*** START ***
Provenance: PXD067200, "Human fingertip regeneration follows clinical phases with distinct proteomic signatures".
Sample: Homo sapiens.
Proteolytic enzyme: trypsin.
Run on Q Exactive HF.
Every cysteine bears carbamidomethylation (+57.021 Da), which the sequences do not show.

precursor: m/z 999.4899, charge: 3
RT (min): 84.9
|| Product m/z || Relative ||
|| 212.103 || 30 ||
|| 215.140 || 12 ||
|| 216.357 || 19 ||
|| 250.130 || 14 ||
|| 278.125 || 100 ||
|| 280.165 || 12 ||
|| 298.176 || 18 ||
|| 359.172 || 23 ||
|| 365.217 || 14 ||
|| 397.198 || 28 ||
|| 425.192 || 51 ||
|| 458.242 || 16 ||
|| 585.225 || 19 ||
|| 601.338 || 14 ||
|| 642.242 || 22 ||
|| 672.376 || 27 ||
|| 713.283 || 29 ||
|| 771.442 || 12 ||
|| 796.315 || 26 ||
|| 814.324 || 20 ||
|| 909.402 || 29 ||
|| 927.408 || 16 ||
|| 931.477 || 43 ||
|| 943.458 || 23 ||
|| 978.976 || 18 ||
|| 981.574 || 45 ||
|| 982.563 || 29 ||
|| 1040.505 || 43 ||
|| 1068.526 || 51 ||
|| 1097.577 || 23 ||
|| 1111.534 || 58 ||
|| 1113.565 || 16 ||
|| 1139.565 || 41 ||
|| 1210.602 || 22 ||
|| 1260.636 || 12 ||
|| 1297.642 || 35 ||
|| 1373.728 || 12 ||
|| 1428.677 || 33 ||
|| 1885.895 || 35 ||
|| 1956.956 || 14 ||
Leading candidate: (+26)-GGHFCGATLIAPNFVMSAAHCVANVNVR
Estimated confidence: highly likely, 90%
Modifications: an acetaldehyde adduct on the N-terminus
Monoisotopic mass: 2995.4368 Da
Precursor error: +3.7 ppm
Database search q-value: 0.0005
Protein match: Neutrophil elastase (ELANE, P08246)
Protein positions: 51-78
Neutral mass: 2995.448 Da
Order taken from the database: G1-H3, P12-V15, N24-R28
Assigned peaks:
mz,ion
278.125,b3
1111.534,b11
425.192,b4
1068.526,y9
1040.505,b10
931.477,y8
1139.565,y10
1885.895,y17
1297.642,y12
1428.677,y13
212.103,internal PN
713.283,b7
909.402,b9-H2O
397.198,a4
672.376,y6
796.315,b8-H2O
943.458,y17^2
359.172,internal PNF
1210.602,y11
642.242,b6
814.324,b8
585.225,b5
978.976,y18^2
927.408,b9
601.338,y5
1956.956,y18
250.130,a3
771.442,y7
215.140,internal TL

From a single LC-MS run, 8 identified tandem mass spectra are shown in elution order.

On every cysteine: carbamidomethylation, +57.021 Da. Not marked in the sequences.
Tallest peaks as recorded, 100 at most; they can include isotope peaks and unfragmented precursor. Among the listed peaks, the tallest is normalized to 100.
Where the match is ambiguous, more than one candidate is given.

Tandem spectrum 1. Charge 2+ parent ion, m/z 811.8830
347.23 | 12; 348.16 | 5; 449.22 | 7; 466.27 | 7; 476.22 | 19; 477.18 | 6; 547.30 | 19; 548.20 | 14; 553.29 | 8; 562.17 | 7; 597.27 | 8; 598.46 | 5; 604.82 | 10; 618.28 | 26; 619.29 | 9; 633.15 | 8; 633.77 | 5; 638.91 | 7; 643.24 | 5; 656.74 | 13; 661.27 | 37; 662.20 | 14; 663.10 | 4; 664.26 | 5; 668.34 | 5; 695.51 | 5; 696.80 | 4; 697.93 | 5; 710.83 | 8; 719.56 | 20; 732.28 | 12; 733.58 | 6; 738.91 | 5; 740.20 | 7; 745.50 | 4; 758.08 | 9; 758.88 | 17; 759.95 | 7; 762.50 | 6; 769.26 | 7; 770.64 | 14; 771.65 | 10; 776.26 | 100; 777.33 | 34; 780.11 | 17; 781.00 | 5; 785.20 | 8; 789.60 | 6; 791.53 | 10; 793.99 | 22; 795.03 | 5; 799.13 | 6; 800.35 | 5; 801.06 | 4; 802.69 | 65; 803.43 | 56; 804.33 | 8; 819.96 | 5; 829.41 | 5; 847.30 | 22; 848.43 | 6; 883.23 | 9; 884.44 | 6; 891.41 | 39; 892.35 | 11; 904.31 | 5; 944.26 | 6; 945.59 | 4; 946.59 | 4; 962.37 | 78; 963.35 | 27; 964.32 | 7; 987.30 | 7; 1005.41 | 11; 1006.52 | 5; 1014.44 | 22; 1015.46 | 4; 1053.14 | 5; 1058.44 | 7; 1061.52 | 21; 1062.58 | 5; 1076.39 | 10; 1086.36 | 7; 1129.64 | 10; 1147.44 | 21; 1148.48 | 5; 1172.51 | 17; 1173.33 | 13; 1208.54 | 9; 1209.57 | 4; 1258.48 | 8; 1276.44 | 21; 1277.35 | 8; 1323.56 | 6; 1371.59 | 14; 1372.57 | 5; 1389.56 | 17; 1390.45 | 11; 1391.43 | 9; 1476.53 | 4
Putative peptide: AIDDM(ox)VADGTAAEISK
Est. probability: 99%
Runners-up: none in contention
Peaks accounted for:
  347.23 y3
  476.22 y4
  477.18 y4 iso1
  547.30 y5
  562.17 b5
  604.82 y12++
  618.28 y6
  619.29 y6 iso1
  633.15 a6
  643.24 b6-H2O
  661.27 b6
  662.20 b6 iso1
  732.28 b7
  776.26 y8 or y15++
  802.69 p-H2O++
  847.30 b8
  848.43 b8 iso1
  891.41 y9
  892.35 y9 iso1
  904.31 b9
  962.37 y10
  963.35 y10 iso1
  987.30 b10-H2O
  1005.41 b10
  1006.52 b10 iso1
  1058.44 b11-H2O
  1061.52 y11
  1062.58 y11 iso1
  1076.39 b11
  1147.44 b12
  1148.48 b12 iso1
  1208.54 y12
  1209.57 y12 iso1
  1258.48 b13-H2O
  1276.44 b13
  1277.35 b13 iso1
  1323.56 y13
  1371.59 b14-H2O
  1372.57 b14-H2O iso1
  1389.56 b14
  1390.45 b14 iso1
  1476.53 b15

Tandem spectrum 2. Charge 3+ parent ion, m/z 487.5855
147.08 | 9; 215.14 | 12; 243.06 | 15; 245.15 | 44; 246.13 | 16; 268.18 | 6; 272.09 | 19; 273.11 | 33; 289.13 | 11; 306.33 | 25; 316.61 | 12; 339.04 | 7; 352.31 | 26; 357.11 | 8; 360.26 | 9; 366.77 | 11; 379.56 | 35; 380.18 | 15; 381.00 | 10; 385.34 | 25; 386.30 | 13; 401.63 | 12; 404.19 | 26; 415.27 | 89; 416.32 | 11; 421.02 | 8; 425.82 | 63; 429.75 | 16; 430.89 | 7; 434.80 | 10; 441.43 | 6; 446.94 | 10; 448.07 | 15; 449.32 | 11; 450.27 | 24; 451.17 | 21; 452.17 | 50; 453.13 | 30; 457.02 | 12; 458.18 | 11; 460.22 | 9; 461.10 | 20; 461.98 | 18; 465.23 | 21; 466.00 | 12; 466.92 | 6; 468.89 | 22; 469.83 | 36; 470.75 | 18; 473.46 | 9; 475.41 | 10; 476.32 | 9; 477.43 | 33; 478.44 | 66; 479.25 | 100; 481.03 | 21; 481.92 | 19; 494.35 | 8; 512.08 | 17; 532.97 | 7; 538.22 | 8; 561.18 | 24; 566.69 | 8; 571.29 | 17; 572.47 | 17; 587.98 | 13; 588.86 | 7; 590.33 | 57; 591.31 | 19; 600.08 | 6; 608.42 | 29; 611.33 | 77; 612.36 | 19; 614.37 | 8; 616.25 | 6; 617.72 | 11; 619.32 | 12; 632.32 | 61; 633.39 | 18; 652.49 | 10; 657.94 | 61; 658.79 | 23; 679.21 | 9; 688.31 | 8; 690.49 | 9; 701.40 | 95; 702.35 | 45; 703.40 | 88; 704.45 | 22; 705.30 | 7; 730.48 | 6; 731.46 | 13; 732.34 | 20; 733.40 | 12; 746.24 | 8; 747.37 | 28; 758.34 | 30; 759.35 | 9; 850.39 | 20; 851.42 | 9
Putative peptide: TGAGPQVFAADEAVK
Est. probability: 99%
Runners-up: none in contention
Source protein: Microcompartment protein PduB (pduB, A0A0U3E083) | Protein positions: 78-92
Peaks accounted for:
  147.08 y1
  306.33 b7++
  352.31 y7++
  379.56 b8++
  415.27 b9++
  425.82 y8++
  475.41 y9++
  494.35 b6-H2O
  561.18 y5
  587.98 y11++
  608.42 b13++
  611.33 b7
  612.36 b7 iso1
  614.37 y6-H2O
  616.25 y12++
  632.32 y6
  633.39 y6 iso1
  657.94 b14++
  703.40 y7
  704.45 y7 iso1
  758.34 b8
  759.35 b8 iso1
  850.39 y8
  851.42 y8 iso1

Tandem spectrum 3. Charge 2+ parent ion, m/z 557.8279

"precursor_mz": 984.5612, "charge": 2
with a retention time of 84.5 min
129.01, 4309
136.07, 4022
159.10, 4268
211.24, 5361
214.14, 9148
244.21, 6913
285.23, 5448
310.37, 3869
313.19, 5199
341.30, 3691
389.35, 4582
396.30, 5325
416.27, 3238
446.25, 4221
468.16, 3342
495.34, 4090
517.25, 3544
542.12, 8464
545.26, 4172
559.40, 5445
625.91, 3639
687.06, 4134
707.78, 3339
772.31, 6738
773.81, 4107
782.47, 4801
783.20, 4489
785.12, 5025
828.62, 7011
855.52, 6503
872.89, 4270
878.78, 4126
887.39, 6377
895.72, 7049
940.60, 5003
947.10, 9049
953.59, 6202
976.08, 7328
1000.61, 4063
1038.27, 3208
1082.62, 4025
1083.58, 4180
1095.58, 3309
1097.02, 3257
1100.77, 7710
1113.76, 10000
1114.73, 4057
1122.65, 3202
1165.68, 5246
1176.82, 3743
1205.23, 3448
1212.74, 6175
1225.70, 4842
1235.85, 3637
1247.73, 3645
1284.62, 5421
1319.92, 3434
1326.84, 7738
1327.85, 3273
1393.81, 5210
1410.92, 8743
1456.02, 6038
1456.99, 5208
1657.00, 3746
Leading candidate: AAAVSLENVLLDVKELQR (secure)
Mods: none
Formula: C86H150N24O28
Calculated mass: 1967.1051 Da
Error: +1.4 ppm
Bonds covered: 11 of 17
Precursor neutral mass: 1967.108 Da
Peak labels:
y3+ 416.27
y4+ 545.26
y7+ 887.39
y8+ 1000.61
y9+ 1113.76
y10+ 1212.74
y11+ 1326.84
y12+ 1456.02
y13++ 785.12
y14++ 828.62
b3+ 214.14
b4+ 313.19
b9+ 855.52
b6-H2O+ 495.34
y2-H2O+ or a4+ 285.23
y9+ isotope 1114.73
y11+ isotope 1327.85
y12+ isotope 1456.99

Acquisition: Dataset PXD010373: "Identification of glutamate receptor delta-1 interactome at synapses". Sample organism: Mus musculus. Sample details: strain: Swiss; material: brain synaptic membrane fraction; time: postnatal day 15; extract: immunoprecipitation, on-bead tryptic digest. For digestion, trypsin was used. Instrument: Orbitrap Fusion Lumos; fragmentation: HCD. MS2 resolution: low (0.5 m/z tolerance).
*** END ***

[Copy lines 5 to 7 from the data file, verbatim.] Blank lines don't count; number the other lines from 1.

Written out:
Every cysteine bears carbamidomethylation (+57.021 Da), which the sequences do not show.

precursor: m/z 999.4899, charge: 3
RT (min): 84.9